"Your Corner" is exactly what you think it is - your stories, pictures, art, and pretty much everything else you can share with the rest.
As part of our “Your Corner” project, we present our readers something different this time. It’s an article, which was sent to us, by an American, Matthew Kent, who lives and works in Azerbaijan. It’s a somewhat detailed look at the tragedy of Azerbaijani people from a man, who is neither Armenian nor Azeri. An outside man, who decided to speak out about something he got very close with.
Over the last several days I have observed the festivals of the Nowruz holiday in Azerbaijan and the wonderful time it is to be here as an American. I get to see the history, the old outfits, food, traditions and the general happiness of the Azeri people.
There is of course a my lingering thoughts of the photos I saw last month of the victims from Nagorno-Karabakh, and how they are unable to enjoy this holiday in their own homes. The pictures I received were grim reminders of what happened there. A sobering thought that I am no longer in America, and that tragedy is but a few hours drive from where I live. Also of the nearly 8% of Azerbaijan's total population of 8 million has been left homeless as a result of the war with Armenia over Nagorno-Karabakh conflict.
These thoughts of the homeless and of the genocide that happened on February 1992, were brought to my attention last month when I was emailed pictures of what occurred there. Anyone that knows me, knows I have to let things sink in and I have to think about them before I can even discuss them.
Unable to be with family and friends in this festive time, the surviving refugees from Nagorno-Karabakh make due, with what they are able to. Generations of Azeri's that once occupied an area of land where family knew family and cousins and aunts and uncles were just around the corner. Now of course impossible to do, since they are refuges from their own homeland.
I was raised in New England, where we knew our family, our cousins, aunts and uncles and they were a corner away, I am sure much like what it was in the Nagorno-Karabakh region, before the war. Nothing like that remains there today, but grim reminders of a genocide and occupation of a once proud people. This occurred less then a generation ago.
As my Congress, the American Congress fights over healthcare and Turkish-Armenian relations, they are unable to address the genocide that occurred here in Azerbaijan in 1992. This to me as an American living here is very disappointing and raises a lot of questions to me from my Azeri friends and co-workers on the intentions of the American government. Asking me, "What is the American Congress doing?" "Why does America look the other way, Americans are our friends our allies" I look away, out the window and I cant look them in the eye, because I do not have the answer to their questions as I meet their questions with "I do not know" or with just silence. For me as an American this is uncomfortable, because I have seen the pictures, read the articles and wonder, why doesn't Congress act?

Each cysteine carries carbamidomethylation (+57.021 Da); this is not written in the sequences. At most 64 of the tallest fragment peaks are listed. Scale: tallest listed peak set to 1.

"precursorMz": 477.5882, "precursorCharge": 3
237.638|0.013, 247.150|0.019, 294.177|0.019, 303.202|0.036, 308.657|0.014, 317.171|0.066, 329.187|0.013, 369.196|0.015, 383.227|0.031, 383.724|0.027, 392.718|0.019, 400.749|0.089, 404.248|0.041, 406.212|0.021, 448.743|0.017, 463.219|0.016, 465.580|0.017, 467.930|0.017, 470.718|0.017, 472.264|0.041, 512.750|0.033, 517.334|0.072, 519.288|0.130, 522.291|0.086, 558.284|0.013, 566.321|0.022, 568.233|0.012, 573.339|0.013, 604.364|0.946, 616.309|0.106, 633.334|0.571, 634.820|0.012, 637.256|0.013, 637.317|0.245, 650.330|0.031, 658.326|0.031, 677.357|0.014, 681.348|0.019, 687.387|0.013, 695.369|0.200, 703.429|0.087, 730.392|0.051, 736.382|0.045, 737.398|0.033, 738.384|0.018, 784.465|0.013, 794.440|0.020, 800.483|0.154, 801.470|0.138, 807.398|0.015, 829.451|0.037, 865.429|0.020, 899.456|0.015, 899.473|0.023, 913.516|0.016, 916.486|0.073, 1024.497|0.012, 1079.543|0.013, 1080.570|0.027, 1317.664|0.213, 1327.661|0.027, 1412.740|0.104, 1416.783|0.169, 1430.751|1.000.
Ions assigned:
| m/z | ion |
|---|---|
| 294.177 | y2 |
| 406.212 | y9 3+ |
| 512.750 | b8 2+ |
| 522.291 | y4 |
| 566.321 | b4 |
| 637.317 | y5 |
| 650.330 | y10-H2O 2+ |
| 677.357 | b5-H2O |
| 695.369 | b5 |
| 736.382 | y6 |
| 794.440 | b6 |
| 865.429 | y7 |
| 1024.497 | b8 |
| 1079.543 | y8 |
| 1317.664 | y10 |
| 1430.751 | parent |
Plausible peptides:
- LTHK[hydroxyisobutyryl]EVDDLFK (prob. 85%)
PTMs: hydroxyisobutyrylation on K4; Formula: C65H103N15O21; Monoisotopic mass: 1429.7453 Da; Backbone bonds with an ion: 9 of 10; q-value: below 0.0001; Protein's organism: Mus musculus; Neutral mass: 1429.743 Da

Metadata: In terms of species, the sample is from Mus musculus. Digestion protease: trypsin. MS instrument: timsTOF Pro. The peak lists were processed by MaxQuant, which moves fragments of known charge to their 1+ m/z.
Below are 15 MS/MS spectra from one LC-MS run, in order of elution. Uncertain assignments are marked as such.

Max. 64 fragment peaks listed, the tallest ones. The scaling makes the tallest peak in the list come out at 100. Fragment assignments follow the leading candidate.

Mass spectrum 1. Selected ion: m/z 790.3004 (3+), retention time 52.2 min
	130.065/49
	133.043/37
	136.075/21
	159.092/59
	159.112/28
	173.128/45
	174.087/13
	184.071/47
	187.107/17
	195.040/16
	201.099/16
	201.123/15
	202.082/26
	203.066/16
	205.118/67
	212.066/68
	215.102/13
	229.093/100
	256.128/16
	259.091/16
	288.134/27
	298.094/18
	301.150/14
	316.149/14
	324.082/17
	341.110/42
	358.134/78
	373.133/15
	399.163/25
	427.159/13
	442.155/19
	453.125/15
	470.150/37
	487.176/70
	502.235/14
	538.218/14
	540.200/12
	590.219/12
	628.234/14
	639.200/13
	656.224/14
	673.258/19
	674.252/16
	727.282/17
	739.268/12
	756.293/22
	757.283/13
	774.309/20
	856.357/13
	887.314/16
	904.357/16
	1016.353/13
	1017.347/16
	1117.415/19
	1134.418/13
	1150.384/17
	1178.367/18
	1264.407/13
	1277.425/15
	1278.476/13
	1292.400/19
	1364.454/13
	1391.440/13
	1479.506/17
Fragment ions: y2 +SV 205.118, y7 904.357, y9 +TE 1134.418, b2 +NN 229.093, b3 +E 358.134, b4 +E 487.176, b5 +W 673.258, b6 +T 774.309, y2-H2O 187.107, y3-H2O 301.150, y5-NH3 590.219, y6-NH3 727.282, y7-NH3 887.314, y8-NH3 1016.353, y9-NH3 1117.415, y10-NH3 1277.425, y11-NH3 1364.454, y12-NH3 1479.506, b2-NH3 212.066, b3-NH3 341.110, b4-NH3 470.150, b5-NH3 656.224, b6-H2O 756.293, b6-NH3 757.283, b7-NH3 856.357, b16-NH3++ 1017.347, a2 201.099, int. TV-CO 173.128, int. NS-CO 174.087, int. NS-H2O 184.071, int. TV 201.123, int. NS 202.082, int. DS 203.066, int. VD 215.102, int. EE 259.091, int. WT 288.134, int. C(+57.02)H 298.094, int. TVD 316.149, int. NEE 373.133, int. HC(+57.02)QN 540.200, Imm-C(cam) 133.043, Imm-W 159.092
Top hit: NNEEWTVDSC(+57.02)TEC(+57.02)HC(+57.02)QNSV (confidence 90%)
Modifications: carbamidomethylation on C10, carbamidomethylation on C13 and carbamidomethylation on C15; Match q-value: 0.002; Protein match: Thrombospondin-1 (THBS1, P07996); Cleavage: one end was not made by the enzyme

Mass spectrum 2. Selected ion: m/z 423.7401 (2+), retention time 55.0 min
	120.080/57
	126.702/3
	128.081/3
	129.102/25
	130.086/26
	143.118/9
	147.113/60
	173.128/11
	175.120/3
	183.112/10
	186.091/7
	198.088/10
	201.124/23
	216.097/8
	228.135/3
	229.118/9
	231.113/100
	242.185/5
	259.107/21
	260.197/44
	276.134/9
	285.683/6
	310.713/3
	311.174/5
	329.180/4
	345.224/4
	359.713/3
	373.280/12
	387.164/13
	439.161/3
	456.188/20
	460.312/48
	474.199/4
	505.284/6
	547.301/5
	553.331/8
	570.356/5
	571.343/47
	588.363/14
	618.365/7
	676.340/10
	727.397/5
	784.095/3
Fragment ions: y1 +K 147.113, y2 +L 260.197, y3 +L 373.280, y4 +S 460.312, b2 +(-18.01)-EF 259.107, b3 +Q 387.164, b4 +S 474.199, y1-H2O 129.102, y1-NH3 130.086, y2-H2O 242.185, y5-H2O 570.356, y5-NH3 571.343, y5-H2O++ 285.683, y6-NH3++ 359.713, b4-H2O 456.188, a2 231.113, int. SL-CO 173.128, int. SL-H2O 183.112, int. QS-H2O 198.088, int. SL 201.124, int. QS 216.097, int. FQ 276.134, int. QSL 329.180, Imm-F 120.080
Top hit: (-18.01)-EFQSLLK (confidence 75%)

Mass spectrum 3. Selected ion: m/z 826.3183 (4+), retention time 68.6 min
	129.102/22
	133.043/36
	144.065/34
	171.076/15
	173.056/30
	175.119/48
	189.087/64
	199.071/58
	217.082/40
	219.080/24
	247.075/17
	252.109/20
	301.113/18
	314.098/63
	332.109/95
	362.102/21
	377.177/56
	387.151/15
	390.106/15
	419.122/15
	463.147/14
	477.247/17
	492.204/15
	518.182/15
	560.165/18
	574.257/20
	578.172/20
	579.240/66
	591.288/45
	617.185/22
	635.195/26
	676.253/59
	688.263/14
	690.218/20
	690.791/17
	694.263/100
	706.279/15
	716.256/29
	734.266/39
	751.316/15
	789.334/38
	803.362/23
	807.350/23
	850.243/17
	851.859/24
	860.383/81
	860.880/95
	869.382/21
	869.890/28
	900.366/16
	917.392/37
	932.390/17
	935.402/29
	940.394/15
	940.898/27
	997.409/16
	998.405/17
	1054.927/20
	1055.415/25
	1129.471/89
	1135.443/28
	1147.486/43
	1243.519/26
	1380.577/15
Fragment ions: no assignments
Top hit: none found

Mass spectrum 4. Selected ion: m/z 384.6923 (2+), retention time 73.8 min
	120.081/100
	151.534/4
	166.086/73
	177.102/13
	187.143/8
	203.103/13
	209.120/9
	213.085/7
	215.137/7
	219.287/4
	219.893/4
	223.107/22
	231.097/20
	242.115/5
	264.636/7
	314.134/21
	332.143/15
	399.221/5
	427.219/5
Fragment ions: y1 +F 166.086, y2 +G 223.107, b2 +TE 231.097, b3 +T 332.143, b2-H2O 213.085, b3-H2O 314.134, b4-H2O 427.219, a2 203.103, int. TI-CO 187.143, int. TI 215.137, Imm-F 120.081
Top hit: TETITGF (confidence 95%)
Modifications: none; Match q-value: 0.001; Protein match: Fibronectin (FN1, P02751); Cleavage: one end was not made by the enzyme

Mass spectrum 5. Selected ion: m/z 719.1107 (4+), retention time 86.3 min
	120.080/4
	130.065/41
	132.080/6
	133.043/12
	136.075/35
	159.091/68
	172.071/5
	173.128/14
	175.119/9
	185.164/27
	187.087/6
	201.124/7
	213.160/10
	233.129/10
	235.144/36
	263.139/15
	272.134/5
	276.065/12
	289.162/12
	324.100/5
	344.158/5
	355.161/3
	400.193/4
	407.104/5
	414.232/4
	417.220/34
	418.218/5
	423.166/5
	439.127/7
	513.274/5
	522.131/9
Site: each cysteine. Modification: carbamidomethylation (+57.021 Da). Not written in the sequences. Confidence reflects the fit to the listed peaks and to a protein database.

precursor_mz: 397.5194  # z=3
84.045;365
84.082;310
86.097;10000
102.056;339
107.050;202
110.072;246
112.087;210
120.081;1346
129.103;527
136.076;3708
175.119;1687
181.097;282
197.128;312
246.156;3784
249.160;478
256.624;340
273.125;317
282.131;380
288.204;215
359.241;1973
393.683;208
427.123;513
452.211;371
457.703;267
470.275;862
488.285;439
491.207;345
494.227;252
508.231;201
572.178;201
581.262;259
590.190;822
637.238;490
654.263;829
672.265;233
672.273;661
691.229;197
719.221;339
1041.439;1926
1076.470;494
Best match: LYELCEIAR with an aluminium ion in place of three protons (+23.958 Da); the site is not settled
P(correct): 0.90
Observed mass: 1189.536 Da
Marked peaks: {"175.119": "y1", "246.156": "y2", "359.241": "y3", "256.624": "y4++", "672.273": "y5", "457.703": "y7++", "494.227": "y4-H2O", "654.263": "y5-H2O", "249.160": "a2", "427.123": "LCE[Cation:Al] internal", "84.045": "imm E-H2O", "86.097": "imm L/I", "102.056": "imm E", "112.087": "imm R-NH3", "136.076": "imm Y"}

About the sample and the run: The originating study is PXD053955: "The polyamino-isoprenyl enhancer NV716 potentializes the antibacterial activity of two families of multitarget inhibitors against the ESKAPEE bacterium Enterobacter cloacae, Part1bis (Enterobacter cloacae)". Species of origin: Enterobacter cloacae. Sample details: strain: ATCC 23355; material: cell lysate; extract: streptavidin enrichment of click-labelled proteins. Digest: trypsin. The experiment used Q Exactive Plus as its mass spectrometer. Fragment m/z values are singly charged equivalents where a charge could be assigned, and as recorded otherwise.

I am then reminded of not just the homeless that were forced to flee, but of also the ones that remained and were tortured at the hands of the Armenian forces. You would of course think how could Armenians commit these acts to Azeris? It did happen however. There are photographs, witness statements and documentation of this occurrence. Where is the justice or even progress in resolving this? I have to say this, the Azeri people will never give up this land or forget it belongs to them.
I have seen the pictures and they are not pretty ones. Pictures of the dead, not as combatants dressed in uniforms and carrying weapons, but of women, children, the elderly. Combatants? Militia? Caught in fire of 2 opposing forces? No, they cant be, were women and little children throwing rocks and sticks at men with guns? Suppose they were throwing sticks and stones, how do explain 613 victims? The disfigured pictures I have seen were ones not of soldiers, but of women and children that who were killed for no apparent reason, other then they were Azeri. Scared, running for their lives only to be cut down and killed by Armenians bent on occupation and erasure.
So once again, I feel sorry for the Azeri people who are unable to enjoy this holiday season once again with family in their own homes from the Nagorno-Karabakh region. One day, they will be able too again, this I am sure of. Matthew KentBaku, Azerbaijan
Don’t forget that you also have an opportunity to share something of
your own with us, and the rest of the readers. Whether it’s an
interesting episode of your everyday life, some sort of art, glamorous
photos, videos, bizarre – weird – breaking news, interesting
interviews, your own written science fiction tale, a sad love story or
even a poem – share with the rest & let yourself be known.
board reserves the right to publish your sent material, or skip it,
based on our policies. When sending your material, please choose one of
the following: real life stories
, own written story (fiction)
. Also, please provide the full name we should credit
the material for, and a short description of the material itself.
All of the materials are to be sent here: firstname.lastname@example.org
Send them out, “Your Corner” is waiting!